Duane Morris has been representing cannabis clients for a few years, and now the firm is casting its lot even more closely with the fledgling industry.
The Philadelphia-based Am Law 100 firm is partnering with the American Trade Association of Cannabis and Hemp. ATACH promotes the expansion of legal marijuana sales for industrial, medical and adult recreational use, and its members include businesses in the marijuana and hemp industry, as well as established companies looking to enter it. According to both sides, it’s the first time a national cannabis trade organization has teamed up with an Am Law 100 law firm.
ATACH’s board of directors includes representatives of companies directly dependent on cannabis—like Medicine Man, a large dispensary in Chicago—as well as companies with specialized products and services that entered the cannabis industry more recently, like Boveda Inc., which creates humidity-controlled packaging for specific products, now including cannabis.
In a statement, ATACH president Michael Bronstein called the arrangement “a game changer.”
“Over the last few years, Duane Morris’ lawyers have demonstrated they are uniquely qualified to provide a full range of legal services to the cannabis industry, having advised big-time market movers, ancillary businesses and startups alike throughout the U.S. and abroad,” Bronstein said.
Duane Morris has a presence in 14 of the states that have legalized cannabis for medical use, and in five of the states that have legalized recreational use by adults. Clients of its practice include cannabis operators, retailers and financiers like Woodstock Products Co. International, Tidal Royalty Corp., iAnthus Capital and Green Thumb Industries.
According to Seth Goldberg, chair of the firm’s cannabis practice group, Duane Morris has been representing clients in cannabis-related issues since 2015. He noted that it has dovetailed well with the firm’s existing pharmaceutical and medical device practice and its life sciences practice.
Through the arrangement, Duane Morris and ATACH will work together on educational events and serve as a resource to one another, he said. The partnership will allow the law firm to raise its profile among cannabis businesses, Goldberg said, and connect with potential clients.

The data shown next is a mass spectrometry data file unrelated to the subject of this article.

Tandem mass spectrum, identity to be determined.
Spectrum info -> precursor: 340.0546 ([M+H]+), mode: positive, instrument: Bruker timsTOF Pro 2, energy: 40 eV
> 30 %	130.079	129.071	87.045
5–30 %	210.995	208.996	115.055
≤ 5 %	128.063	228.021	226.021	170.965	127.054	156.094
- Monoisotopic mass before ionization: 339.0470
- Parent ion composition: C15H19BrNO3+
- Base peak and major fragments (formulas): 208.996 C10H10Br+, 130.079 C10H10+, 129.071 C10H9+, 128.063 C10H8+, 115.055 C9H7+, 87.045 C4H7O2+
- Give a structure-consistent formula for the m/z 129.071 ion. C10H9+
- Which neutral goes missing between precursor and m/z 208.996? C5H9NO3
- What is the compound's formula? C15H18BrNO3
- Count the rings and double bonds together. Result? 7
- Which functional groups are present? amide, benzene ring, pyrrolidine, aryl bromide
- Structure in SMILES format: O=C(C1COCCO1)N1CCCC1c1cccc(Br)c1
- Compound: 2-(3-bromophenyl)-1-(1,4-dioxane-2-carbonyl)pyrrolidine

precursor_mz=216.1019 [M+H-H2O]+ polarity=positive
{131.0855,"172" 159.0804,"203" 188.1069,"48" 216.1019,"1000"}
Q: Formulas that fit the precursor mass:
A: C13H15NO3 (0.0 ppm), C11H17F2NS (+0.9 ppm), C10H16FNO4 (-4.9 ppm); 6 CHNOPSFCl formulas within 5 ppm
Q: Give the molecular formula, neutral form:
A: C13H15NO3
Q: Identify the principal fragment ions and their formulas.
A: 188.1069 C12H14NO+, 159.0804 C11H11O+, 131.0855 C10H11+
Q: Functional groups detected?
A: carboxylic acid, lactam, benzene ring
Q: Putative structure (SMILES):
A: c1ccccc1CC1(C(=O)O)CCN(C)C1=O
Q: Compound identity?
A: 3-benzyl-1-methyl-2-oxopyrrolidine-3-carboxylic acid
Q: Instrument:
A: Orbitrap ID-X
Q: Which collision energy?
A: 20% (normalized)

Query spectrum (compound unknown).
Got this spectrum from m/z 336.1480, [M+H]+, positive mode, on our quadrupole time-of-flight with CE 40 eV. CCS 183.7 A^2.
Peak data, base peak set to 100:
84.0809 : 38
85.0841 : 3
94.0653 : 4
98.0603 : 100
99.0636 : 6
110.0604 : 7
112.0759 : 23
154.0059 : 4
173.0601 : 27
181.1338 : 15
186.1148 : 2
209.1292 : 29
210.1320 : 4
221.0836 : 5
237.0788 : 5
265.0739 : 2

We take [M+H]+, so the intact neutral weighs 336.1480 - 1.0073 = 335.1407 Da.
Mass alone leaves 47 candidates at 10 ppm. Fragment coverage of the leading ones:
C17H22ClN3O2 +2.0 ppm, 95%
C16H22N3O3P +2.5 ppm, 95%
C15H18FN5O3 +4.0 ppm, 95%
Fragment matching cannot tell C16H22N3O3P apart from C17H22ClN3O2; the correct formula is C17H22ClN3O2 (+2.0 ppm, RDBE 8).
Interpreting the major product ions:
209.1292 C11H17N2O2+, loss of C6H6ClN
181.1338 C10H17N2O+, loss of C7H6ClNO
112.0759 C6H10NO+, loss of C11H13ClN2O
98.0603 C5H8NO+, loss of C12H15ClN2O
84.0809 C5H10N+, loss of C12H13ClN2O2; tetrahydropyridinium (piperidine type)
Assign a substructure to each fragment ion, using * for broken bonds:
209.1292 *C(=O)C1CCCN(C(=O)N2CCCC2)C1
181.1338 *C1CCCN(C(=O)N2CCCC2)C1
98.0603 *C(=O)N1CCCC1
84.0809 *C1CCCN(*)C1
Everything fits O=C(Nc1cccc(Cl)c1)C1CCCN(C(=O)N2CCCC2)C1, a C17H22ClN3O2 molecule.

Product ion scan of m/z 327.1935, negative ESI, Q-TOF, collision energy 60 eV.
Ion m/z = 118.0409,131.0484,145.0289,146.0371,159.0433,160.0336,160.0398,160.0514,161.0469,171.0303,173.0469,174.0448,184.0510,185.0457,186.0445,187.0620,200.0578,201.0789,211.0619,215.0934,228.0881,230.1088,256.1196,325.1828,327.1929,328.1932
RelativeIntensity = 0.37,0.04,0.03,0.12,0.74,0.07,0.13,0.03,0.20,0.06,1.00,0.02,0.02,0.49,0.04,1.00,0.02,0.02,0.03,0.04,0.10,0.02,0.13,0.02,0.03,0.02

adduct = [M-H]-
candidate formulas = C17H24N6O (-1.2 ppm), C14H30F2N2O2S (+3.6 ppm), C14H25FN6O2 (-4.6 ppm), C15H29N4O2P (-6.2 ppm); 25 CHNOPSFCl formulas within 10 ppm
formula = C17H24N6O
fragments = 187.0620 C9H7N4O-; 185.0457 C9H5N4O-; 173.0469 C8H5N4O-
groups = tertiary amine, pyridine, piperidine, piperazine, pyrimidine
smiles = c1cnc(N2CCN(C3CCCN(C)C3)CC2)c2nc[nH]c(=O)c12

“Both ATACH and Duane Morris want to contribute to the emergence of the cannabis industry and to support the industry leaders in driving the cannabis industry to greater heights,” Goldberg said.
Not long ago, Big Law firms were hesitant to become linked with the cannabis industry. Even now, as more U.S. states—and, recently, the entirety of Canada—legalize the substance within their own bounds, the U.S. Department of Justice categorizes marijuana as an illegal drug.
Still, changes to the state laws and bar association ethical guidance have been followed by greater firm interest in cannabis law.
“I think the number of law firms getting involved and being more public about their involvement is really a reflection of the growth of the industry, and the fact that it has really become a consumer products industry with the kinds of commercial arrangements, the kinds of real property arrangements, the kinds of tax issues, the kinds of financial transactions that require legal services,” Goldberg said.
“It’s been our view that the conflict between the federal and state regulatory structures requires lawyers to be advising businesses and individuals who want to participate in the state legal space,” he added.
And though the marketplace is young, the deals and cases cannabis lawyers are working on aren’t all small.
Last week, for instance, Illinois-based PharmaCann, founded by ex-partners of law firm Polsinelli, was sold to MedMen Enterprises for $682 million. The companies’ in-house lawyers led the deal, co-founder Jeremy Unruh told The American Lawyer, though locally based Fox Rothschild had a hand in it as well, according to the firm.